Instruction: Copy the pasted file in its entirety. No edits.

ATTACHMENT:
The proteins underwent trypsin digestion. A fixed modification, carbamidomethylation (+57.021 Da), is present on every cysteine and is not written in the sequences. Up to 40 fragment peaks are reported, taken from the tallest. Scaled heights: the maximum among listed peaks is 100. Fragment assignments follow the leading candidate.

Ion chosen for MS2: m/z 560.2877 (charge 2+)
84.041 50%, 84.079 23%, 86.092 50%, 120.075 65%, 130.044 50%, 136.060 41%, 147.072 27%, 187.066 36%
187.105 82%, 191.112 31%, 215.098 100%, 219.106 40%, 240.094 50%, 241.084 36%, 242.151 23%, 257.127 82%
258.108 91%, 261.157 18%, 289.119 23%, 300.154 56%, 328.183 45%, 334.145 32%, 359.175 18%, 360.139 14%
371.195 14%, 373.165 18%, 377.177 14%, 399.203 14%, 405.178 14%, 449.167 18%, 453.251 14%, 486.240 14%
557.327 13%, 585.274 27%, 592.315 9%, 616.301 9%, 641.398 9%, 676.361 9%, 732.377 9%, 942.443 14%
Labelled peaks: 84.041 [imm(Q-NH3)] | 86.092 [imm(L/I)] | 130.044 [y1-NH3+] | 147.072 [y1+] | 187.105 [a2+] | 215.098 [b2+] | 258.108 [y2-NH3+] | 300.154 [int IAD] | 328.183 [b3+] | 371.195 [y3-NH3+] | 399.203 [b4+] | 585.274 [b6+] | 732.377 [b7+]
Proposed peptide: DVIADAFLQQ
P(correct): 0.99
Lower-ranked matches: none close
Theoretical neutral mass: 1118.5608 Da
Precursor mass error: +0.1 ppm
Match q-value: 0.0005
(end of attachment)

The proteins underwent trypsin digestion. A fixed modification, carbamidomethylation (+57.021 Da), is present on every cysteine and is not written in the sequences. Up to 40 fragment peaks are reported, taken from the tallest. Scaled heights: the maximum among listed peaks is 100. Fragment assignments follow the leading candidate.

Ion chosen for MS2: m/z 560.2877 (charge 2+)
84.041 50%, 84.079 23%, 86.092 50%, 120.075 65%, 130.044 50%, 136.060 41%, 147.072 27%, 187.066 36%
187.105 82%, 191.112 31%, 215.098 100%, 219.106 40%, 240.094 50%, 241.084 36%, 242.151 23%, 257.127 82%
258.108 91%, 261.157 18%, 289.119 23%, 300.154 56%, 328.183 45%, 334.145 32%, 359.175 18%, 360.139 14%
371.195 14%, 373.165 18%, 377.177 14%, 399.203 14%, 405.178 14%, 449.167 18%, 453.251 14%, 486.240 14%
557.327 13%, 585.274 27%, 592.315 9%, 616.301 9%, 641.398 9%, 676.361 9%, 732.377 9%, 942.443 14%
Labelled peaks: 84.041 [imm(Q-NH3)] | 86.092 [imm(L/I)] | 130.044 [y1-NH3+] | 147.072 [y1+] | 187.105 [a2+] | 215.098 [b2+] | 258.108 [y2-NH3+] | 300.154 [int IAD] | 328.183 [b3+] | 371.195 [y3-NH3+] | 399.203 [b4+] | 585.274 [b6+] | 732.377 [b7+]
Proposed peptide: DVIADAFLQQ
P(correct): 0.99
Lower-ranked matches: none close
Theoretical neutral mass: 1118.5608 Da
Precursor mass error: +0.1 ppm
Match q-value: 0.0005